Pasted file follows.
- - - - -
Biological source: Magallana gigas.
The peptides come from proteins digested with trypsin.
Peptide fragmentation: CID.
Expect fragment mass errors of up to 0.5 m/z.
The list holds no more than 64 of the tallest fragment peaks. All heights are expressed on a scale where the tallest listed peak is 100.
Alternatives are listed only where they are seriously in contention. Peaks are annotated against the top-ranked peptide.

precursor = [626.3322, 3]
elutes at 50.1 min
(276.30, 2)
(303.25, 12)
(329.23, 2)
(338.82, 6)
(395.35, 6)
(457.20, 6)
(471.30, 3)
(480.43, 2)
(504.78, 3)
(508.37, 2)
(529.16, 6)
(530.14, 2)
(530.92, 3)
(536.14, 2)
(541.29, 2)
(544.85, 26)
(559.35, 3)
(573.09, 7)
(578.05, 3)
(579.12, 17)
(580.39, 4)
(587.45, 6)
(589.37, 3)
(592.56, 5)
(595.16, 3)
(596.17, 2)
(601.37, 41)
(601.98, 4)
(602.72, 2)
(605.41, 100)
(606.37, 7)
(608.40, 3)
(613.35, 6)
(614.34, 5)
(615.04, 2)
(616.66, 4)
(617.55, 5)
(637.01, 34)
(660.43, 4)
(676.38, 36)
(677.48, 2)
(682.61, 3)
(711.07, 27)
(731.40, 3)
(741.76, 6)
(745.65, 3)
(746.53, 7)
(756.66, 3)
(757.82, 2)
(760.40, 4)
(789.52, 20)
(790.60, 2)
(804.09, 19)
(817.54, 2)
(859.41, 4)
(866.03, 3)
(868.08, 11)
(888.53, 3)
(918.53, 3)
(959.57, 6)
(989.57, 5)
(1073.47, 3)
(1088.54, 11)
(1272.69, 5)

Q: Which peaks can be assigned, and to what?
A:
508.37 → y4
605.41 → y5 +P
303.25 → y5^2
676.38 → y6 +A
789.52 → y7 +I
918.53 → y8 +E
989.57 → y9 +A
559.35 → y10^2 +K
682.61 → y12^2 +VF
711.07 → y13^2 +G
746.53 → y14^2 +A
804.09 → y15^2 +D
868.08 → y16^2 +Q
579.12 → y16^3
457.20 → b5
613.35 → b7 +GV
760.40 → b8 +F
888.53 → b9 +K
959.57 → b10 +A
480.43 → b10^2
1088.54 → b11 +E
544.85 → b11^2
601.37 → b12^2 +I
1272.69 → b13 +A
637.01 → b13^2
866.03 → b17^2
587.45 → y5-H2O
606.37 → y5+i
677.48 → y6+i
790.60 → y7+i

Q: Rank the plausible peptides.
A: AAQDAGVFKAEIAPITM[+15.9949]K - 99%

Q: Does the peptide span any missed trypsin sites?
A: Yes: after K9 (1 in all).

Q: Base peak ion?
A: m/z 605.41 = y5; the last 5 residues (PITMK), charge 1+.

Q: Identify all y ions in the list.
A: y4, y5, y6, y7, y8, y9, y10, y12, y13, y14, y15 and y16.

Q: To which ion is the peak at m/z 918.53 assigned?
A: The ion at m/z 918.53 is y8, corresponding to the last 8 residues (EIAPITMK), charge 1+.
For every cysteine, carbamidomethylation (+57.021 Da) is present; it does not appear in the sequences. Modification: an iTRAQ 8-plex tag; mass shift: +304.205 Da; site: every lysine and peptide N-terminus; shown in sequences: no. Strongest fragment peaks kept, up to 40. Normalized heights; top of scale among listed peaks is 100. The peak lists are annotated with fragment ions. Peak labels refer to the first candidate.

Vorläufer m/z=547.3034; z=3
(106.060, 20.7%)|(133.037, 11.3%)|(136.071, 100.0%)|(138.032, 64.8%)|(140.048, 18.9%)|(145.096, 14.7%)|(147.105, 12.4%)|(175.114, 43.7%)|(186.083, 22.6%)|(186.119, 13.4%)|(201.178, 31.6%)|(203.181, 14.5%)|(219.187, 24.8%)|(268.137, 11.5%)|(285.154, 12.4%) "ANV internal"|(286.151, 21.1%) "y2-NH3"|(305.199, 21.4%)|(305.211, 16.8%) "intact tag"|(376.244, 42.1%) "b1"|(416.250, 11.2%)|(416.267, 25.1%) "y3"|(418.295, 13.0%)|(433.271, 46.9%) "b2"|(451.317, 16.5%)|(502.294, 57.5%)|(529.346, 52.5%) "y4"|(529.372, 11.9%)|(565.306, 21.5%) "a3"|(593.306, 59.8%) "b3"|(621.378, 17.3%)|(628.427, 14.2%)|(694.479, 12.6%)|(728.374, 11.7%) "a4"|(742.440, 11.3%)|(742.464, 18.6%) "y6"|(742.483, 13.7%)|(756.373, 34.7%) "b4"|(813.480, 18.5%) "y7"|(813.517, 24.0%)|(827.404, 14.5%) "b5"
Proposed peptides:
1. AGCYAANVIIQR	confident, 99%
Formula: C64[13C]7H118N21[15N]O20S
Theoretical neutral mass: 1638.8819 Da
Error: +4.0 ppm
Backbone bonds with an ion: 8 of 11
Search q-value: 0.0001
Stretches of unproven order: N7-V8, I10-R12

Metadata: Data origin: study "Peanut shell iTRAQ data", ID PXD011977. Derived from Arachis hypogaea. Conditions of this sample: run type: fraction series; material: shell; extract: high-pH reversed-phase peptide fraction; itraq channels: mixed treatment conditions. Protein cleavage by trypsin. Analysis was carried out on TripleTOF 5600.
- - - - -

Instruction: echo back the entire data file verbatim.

Biological source: Magallana gigas.
The peptides come from proteins digested with trypsin.
Peptide fragmentation: CID.
Expect fragment mass errors of up to 0.5 m/z.
The list holds no more than 64 of the tallest fragment peaks. All heights are expressed on a scale where the tallest listed peak is 100.
Alternatives are listed only where they are seriously in contention. Peaks are annotated against the top-ranked peptide.

precursor = [626.3322, 3]
elutes at 50.1 min
(276.30, 2)
(303.25, 12)
(329.23, 2)
(338.82, 6)
(395.35, 6)
(457.20, 6)
(471.30, 3)
(480.43, 2)
(504.78, 3)
(508.37, 2)
(529.16, 6)
(530.14, 2)
(530.92, 3)
(536.14, 2)
(541.29, 2)
(544.85, 26)
(559.35, 3)
(573.09, 7)
(578.05, 3)
(579.12, 17)
(580.39, 4)
(587.45, 6)
(589.37, 3)
(592.56, 5)
(595.16, 3)
(596.17, 2)
(601.37, 41)
(601.98, 4)
(602.72, 2)
(605.41, 100)
(606.37, 7)
(608.40, 3)
(613.35, 6)
(614.34, 5)
(615.04, 2)
(616.66, 4)
(617.55, 5)
(637.01, 34)
(660.43, 4)
(676.38, 36)
(677.48, 2)
(682.61, 3)
(711.07, 27)
(731.40, 3)
(741.76, 6)
(745.65, 3)
(746.53, 7)
(756.66, 3)
(757.82, 2)
(760.40, 4)
(789.52, 20)
(790.60, 2)
(804.09, 19)
(817.54, 2)
(859.41, 4)
(866.03, 3)
(868.08, 11)
(888.53, 3)
(918.53, 3)
(959.57, 6)
(989.57, 5)
(1073.47, 3)
(1088.54, 11)
(1272.69, 5)

Q: Which peaks can be assigned, and to what?
A:
508.37 → y4
605.41 → y5 +P
303.25 → y5^2
676.38 → y6 +A
789.52 → y7 +I
918.53 → y8 +E
989.57 → y9 +A
559.35 → y10^2 +K
682.61 → y12^2 +VF
711.07 → y13^2 +G
746.53 → y14^2 +A
804.09 → y15^2 +D
868.08 → y16^2 +Q
579.12 → y16^3
457.20 → b5
613.35 → b7 +GV
760.40 → b8 +F
888.53 → b9 +K
959.57 → b10 +A
480.43 → b10^2
1088.54 → b11 +E
544.85 → b11^2
601.37 → b12^2 +I
1272.69 → b13 +A
637.01 → b13^2
866.03 → b17^2
587.45 → y5-H2O
606.37 → y5+i
677.48 → y6+i
790.60 → y7+i

Q: Rank the plausible peptides.
A: AAQDAGVFKAEIAPITM[+15.9949]K - 99%

Q: Does the peptide span any missed trypsin sites?
A: Yes: after K9 (1 in all).

Q: Base peak ion?
A: m/z 605.41 = y5; the last 5 residues (PITMK), charge 1+.

Q: Identify all y ions in the list.
A: y4, y5, y6, y7, y8, y9, y10, y12, y13, y14, y15 and y16.

Q: To which ion is the peak at m/z 918.53 assigned?
A: The ion at m/z 918.53 is y8, corresponding to the last 8 residues (EIAPITMK), charge 1+.
For every cysteine, carbamidomethylation (+57.021 Da) is present; it does not appear in the sequences. Modification: an iTRAQ 8-plex tag; mass shift: +304.205 Da; site: every lysine and peptide N-terminus; shown in sequences: no. Strongest fragment peaks kept, up to 40. Normalized heights; top of scale among listed peaks is 100. The peak lists are annotated with fragment ions. Peak labels refer to the first candidate.

Vorläufer m/z=547.3034; z=3
(106.060, 20.7%)|(133.037, 11.3%)|(136.071, 100.0%)|(138.032, 64.8%)|(140.048, 18.9%)|(145.096, 14.7%)|(147.105, 12.4%)|(175.114, 43.7%)|(186.083, 22.6%)|(186.119, 13.4%)|(201.178, 31.6%)|(203.181, 14.5%)|(219.187, 24.8%)|(268.137, 11.5%)|(285.154, 12.4%) "ANV internal"|(286.151, 21.1%) "y2-NH3"|(305.199, 21.4%)|(305.211, 16.8%) "intact tag"|(376.244, 42.1%) "b1"|(416.250, 11.2%)|(416.267, 25.1%) "y3"|(418.295, 13.0%)|(433.271, 46.9%) "b2"|(451.317, 16.5%)|(502.294, 57.5%)|(529.346, 52.5%) "y4"|(529.372, 11.9%)|(565.306, 21.5%) "a3"|(593.306, 59.8%) "b3"|(621.378, 17.3%)|(628.427, 14.2%)|(694.479, 12.6%)|(728.374, 11.7%) "a4"|(742.440, 11.3%)|(742.464, 18.6%) "y6"|(742.483, 13.7%)|(756.373, 34.7%) "b4"|(813.480, 18.5%) "y7"|(813.517, 24.0%)|(827.404, 14.5%) "b5"
Proposed peptides:
1. AGCYAANVIIQR	confident, 99%
Formula: C64[13C]7H118N21[15N]O20S
Theoretical neutral mass: 1638.8819 Da
Error: +4.0 ppm
Backbone bonds with an ion: 8 of 11
Search q-value: 0.0001
Stretches of unproven order: N7-V8, I10-R12

Metadata: Data origin: study "Peanut shell iTRAQ data", ID PXD011977. Derived from Arachis hypogaea. Conditions of this sample: run type: fraction series; material: shell; extract: high-pH reversed-phase peptide fraction; itraq channels: mixed treatment conditions. Protein cleavage by trypsin. Analysis was carried out on TripleTOF 5600.